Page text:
Leaking Pool Pump

Leaking Pool Pump

The first manufacturer to guarantee a leak-free pool pump is definitely going to corner the market.  Until that happens though, pumps will leak and pool owners will probably utter some choice words as they attempt to locate and troubleshoot the source.  Let’s review some of the most common leaks and how to address them.

Suction Side LeaksBlog Image - Pump Leaks (200 x 200)

On the suction side of the pump, any leaks will be air leaks.  This means air is being sucked into the system from some point between the skimmer and the impeller.  With this type of leak, you will commonly see air bubbles in the pump strainer basket and at the returns in the pool wall.

You might feel daunted by the task of troubleshooting the entire suction side but there are several likely problem areas to check first:

Pump Strainer LidBlog Image - Pump Lid and O-ring (200 x 200)

If not completely sealed, the strainer cover will allow air in.  With the pump on, slowly pour water over the lid.  If that decreases or eliminates air within the basket, you have found at least one leak.  You might be able to get by with just cleaning and lubricating the lid o-ring but if it looks worn or misshapen, it is best to replace it.  Also, be sure to check the lid for any cracks.

Cracked PVC and Valves

Cracks in plumbing connections and valves are common sources of air leaks.  To test, you can try pouring water over these also.  Even if a valve is intact, it might still need a replacement seal.

Low Water LevelBlog Image - Water Level at Skimmer (200 x 200)

Probably the happiest cause of an air leak; this allows air to enter the skimmer but is easily addressed by adding water to the pool.  Also, check for a stuck skimmer weir.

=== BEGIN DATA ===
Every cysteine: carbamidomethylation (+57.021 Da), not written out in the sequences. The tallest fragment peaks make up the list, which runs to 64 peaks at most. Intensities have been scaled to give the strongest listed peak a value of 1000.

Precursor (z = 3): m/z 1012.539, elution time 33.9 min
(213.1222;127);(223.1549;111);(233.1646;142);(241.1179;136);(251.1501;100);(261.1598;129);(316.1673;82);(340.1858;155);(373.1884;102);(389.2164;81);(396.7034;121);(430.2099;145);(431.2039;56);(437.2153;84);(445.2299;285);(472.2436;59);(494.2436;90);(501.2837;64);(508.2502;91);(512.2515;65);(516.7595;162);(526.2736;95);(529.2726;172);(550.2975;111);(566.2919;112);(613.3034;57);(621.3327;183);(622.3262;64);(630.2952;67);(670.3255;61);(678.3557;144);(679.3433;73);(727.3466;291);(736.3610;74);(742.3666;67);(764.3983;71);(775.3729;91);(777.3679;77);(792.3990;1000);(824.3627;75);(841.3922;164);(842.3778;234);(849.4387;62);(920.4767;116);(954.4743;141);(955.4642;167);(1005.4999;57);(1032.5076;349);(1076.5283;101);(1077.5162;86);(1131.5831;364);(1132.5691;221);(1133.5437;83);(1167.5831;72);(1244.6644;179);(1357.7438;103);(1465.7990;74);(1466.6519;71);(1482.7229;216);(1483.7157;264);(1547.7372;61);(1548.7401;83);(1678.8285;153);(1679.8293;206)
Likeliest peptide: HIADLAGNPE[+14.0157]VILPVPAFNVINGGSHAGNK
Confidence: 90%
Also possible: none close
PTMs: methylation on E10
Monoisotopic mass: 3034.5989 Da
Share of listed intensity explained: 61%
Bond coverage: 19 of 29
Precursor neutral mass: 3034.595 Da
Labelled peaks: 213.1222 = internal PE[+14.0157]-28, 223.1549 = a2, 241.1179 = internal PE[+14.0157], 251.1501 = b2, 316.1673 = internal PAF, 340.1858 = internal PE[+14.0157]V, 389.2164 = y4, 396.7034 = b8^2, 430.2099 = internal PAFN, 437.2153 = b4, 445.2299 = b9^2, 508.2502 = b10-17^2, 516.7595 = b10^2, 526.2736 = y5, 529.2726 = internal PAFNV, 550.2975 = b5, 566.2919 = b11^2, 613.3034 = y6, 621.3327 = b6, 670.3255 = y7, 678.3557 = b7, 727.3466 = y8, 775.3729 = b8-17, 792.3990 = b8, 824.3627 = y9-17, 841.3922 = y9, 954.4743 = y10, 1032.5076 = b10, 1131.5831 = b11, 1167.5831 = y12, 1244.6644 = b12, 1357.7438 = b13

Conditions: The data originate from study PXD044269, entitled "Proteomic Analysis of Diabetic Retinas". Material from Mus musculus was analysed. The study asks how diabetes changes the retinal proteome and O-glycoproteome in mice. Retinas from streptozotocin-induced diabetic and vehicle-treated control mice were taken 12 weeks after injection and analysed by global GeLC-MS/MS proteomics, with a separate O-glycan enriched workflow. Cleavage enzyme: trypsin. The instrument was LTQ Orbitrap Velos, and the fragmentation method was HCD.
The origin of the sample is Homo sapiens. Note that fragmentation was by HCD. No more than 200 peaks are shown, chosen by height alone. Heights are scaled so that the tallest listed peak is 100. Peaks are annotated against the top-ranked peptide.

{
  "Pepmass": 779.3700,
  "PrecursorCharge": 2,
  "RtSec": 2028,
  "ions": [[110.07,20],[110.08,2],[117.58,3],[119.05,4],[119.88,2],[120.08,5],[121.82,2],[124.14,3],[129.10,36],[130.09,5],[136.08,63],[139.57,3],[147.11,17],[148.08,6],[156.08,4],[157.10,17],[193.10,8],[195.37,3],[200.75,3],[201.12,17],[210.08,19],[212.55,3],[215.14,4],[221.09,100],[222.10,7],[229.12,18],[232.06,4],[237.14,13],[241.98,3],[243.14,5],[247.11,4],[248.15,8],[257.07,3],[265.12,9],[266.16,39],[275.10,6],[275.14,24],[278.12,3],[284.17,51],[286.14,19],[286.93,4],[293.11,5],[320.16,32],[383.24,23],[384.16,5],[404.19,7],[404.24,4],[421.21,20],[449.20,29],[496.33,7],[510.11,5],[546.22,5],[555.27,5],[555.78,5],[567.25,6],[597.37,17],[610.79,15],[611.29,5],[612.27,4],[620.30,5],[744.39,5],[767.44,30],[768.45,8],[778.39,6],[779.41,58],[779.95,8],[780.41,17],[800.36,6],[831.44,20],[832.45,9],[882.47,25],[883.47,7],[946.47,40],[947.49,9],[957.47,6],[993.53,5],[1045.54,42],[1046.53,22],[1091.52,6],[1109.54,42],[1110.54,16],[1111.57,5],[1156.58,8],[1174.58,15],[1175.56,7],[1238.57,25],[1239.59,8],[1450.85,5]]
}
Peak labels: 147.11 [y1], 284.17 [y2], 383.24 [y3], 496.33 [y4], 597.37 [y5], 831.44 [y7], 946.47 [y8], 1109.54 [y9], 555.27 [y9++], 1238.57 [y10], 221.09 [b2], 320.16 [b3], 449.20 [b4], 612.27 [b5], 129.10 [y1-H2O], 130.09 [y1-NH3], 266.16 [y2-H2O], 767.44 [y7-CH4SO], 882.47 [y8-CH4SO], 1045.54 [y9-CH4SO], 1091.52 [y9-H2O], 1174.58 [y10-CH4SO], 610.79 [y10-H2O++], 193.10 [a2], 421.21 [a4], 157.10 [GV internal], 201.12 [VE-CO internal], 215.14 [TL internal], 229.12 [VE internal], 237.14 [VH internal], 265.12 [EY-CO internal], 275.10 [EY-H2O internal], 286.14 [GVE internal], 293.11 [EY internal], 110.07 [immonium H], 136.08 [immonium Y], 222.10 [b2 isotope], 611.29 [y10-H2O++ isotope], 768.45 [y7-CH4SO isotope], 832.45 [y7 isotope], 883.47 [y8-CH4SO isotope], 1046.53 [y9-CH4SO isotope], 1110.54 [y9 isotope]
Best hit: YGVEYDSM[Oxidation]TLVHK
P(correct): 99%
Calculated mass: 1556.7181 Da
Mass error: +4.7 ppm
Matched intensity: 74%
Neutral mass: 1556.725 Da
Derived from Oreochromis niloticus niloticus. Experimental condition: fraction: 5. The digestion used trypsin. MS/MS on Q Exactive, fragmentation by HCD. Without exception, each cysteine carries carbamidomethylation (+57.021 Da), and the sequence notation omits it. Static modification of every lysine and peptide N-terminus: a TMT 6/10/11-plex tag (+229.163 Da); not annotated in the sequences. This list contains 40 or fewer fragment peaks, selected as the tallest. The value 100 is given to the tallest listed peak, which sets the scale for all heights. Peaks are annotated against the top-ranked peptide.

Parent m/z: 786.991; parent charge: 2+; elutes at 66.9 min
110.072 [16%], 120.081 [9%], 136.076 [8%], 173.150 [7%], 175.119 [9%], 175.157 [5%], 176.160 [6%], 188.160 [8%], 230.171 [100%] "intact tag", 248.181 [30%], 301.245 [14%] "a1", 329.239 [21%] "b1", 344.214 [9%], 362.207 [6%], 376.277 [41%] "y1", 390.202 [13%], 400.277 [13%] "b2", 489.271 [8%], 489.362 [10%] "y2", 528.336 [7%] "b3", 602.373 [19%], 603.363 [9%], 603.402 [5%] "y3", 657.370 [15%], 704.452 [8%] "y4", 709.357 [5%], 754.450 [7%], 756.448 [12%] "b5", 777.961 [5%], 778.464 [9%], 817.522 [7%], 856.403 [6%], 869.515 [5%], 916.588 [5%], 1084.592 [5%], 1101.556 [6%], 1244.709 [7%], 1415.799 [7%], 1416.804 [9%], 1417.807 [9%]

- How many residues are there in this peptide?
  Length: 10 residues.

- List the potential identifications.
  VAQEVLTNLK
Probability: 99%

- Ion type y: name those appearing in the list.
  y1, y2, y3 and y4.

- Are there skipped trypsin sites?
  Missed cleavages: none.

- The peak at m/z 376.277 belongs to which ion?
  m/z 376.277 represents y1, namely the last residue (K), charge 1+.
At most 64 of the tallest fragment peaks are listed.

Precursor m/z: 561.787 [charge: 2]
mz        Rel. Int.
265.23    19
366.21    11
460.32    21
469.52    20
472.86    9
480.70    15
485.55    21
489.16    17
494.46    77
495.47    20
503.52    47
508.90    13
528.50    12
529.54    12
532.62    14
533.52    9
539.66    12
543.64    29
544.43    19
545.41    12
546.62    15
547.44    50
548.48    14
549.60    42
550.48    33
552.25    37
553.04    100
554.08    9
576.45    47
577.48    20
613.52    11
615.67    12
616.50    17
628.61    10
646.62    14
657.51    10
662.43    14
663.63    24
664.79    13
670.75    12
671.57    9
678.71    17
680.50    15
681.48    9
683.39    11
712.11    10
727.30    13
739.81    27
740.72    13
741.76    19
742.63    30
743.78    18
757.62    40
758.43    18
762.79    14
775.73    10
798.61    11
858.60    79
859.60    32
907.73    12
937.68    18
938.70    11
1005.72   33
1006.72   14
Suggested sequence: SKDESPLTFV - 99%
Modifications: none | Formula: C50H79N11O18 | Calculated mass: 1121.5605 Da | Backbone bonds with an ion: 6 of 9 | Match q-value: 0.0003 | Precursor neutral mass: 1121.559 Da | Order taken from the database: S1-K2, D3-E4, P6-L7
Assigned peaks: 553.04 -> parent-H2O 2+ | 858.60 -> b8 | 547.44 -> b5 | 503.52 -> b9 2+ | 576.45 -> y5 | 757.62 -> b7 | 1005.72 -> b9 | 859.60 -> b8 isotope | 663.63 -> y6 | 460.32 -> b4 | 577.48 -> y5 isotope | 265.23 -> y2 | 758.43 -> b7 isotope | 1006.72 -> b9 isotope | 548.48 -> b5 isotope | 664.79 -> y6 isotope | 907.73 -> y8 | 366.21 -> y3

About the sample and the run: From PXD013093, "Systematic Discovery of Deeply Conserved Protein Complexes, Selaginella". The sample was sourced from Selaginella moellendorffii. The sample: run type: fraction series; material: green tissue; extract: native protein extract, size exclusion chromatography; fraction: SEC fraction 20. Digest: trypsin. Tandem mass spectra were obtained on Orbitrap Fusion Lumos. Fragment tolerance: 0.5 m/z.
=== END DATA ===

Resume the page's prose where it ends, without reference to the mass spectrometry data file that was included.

Strainer Basket Drain Plug

It’s small but this plug can let air in if the o-ring is bad.  Inspect it for wear and tear and replace it if needed.

For visuals on troubleshooting suction side leaks, see our How to Identify & Correct Air Leaks guide and video.

Pressure Side Leaks

Any leaks on the pressure, or discharge, side of things will be water.  Since this part of the system is under pressure, water will be forced out of any compromised area.  The pressure side is anything located after the pump strainer.  Signs of a problem are dripping or spraying at the discharge pipe fittings, water collecting underneath the pump, and reduced pool water level.

ImpellerBlog Image - Pump Cross Section (200 x 200)

The impeller spins on the motor shaft and creates water pressure.  If it gets damaged by lodged debris or simply worn from long use, the impeller can become the source of a water leak.  You will need to remove the motor from the wet end of the pump in order to inspect and replace the impeller.

Housing O-ring or Gasket

If water is leaking from where the pump housing and motor meet, check for a worn seal here.  Should it need to be replaced, it’s a good idea to replace the diffuser o-ring at the same time.

Discharge Pipe

You can have a poorly sealed fitting on this pipe, or possibly PVC shrunken from heat.  If your schedule 40 pipe shrinks, a leak can form.  To repair this and prevent it from happening again, try using schedule 80 pipe nipples on the suction and discharge.  Schedule 80 is heavier duty and will stand up to heat better.

Pump HousingBlog Image - Pump Housing (200 x 200)

Cracks can develop in the pump strainer housing.  Some try to repair hairline cracks but I have not heard of too many success stories over the years.  It might be time to replace the housing, if the pump is fairly new, or consider a whole new pump.

Shaft Seal Leak